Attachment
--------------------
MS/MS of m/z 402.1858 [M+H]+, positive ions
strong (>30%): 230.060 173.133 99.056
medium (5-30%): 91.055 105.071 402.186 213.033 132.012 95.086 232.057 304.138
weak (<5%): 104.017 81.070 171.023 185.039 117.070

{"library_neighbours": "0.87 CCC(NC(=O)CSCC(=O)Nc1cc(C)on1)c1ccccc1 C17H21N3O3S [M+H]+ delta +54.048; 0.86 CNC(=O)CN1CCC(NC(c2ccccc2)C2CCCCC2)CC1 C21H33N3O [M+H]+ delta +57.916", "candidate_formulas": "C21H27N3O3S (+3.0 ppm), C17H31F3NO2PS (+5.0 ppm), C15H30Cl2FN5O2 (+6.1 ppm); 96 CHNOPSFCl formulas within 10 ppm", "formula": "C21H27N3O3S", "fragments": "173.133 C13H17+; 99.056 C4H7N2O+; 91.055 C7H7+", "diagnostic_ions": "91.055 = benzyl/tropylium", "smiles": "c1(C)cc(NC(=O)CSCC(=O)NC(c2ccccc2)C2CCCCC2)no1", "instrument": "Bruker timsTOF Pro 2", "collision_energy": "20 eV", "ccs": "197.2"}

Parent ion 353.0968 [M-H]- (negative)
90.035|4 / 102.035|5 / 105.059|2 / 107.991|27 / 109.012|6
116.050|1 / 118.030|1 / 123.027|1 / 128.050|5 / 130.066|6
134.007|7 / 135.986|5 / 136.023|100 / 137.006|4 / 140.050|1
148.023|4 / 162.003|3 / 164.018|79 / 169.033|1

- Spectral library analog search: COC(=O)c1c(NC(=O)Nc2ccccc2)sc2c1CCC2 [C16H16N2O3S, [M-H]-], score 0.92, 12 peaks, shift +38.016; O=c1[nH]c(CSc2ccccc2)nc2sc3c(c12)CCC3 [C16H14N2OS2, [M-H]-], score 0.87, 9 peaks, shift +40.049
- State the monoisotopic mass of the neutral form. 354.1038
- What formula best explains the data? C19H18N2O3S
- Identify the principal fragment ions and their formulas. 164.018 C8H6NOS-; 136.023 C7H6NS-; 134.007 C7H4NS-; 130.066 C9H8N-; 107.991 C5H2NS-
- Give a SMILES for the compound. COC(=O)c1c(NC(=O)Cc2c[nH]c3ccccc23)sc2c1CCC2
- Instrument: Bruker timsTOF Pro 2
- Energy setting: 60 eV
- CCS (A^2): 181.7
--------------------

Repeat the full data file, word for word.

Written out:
MS/MS of m/z 402.1858 [M+H]+, positive ions
strong (>30%): 230.060 173.133 99.056
medium (5-30%): 91.055 105.071 402.186 213.033 132.012 95.086 232.057 304.138
weak (<5%): 104.017 81.070 171.023 185.039 117.070

{"library_neighbours": "0.87 CCC(NC(=O)CSCC(=O)Nc1cc(C)on1)c1ccccc1 C17H21N3O3S [M+H]+ delta +54.048; 0.86 CNC(=O)CN1CCC(NC(c2ccccc2)C2CCCCC2)CC1 C21H33N3O [M+H]+ delta +57.916", "candidate_formulas": "C21H27N3O3S (+3.0 ppm), C17H31F3NO2PS (+5.0 ppm), C15H30Cl2FN5O2 (+6.1 ppm); 96 CHNOPSFCl formulas within 10 ppm", "formula": "C21H27N3O3S", "fragments": "173.133 C13H17+; 99.056 C4H7N2O+; 91.055 C7H7+", "diagnostic_ions": "91.055 = benzyl/tropylium", "smiles": "c1(C)cc(NC(=O)CSCC(=O)NC(c2ccccc2)C2CCCCC2)no1", "instrument": "Bruker timsTOF Pro 2", "collision_energy": "20 eV", "ccs": "197.2"}

Parent ion 353.0968 [M-H]- (negative)
90.035|4 / 102.035|5 / 105.059|2 / 107.991|27 / 109.012|6
116.050|1 / 118.030|1 / 123.027|1 / 128.050|5 / 130.066|6
134.007|7 / 135.986|5 / 136.023|100 / 137.006|4 / 140.050|1
148.023|4 / 162.003|3 / 164.018|79 / 169.033|1

- Spectral library analog search: COC(=O)c1c(NC(=O)Nc2ccccc2)sc2c1CCC2 [C16H16N2O3S, [M-H]-], score 0.92, 12 peaks, shift +38.016; O=c1[nH]c(CSc2ccccc2)nc2sc3c(c12)CCC3 [C16H14N2OS2, [M-H]-], score 0.87, 9 peaks, shift +40.049
- State the monoisotopic mass of the neutral form. 354.1038
- What formula best explains the data? C19H18N2O3S
- Identify the principal fragment ions and their formulas. 164.018 C8H6NOS-; 136.023 C7H6NS-; 134.007 C7H4NS-; 130.066 C9H8N-; 107.991 C5H2NS-
- Give a SMILES for the compound. COC(=O)c1c(NC(=O)Cc2c[nH]c3ccccc23)sc2c1CCC2
- Instrument: Bruker timsTOF Pro 2
- Energy setting: 60 eV
- CCS (A^2): 181.7